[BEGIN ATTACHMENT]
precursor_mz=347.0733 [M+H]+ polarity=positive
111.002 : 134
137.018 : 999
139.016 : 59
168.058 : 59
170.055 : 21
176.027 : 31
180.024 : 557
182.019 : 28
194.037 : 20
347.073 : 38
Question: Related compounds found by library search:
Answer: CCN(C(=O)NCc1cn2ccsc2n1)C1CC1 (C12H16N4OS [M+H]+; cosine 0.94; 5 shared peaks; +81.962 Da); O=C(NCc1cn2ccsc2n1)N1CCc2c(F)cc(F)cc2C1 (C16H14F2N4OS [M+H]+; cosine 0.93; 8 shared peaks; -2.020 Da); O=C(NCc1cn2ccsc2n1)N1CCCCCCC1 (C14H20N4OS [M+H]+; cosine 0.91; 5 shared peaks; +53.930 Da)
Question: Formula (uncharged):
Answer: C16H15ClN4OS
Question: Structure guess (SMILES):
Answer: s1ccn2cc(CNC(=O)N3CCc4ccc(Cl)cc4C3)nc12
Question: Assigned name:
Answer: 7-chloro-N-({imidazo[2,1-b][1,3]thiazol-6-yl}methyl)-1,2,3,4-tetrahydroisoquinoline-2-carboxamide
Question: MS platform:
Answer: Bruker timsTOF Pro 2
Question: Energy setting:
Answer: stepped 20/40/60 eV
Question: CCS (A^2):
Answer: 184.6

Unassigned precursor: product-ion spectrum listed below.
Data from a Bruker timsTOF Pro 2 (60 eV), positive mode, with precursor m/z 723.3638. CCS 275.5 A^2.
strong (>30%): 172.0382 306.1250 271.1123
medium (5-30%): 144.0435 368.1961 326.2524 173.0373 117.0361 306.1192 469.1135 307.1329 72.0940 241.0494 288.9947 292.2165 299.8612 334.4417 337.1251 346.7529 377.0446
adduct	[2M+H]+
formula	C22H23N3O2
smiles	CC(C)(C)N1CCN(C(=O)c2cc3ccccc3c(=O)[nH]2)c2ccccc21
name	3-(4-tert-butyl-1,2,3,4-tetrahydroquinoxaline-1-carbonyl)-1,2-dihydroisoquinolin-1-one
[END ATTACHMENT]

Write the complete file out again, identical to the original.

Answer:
precursor_mz=347.0733 [M+H]+ polarity=positive
111.002 : 134
137.018 : 999
139.016 : 59
168.058 : 59
170.055 : 21
176.027 : 31
180.024 : 557
182.019 : 28
194.037 : 20
347.073 : 38
Question: Related compounds found by library search:
Answer: CCN(C(=O)NCc1cn2ccsc2n1)C1CC1 (C12H16N4OS [M+H]+; cosine 0.94; 5 shared peaks; +81.962 Da); O=C(NCc1cn2ccsc2n1)N1CCc2c(F)cc(F)cc2C1 (C16H14F2N4OS [M+H]+; cosine 0.93; 8 shared peaks; -2.020 Da); O=C(NCc1cn2ccsc2n1)N1CCCCCCC1 (C14H20N4OS [M+H]+; cosine 0.91; 5 shared peaks; +53.930 Da)
Question: Formula (uncharged):
Answer: C16H15ClN4OS
Question: Structure guess (SMILES):
Answer: s1ccn2cc(CNC(=O)N3CCc4ccc(Cl)cc4C3)nc12
Question: Assigned name:
Answer: 7-chloro-N-({imidazo[2,1-b][1,3]thiazol-6-yl}methyl)-1,2,3,4-tetrahydroisoquinoline-2-carboxamide
Question: MS platform:
Answer: Bruker timsTOF Pro 2
Question: Energy setting:
Answer: stepped 20/40/60 eV
Question: CCS (A^2):
Answer: 184.6

Unassigned precursor: product-ion spectrum listed below.
Data from a Bruker timsTOF Pro 2 (60 eV), positive mode, with precursor m/z 723.3638. CCS 275.5 A^2.
strong (>30%): 172.0382 306.1250 271.1123
medium (5-30%): 144.0435 368.1961 326.2524 173.0373 117.0361 306.1192 469.1135 307.1329 72.0940 241.0494 288.9947 292.2165 299.8612 334.4417 337.1251 346.7529 377.0446
adduct	[2M+H]+
formula	C22H23N3O2
smiles	CC(C)(C)N1CCN(C(=O)c2cc3ccccc3c(=O)[nH]2)c2ccccc21
name	3-(4-tert-butyl-1,2,3,4-tetrahydroquinoxaline-1-carbonyl)-1,2-dihydroisoquinolin-1-one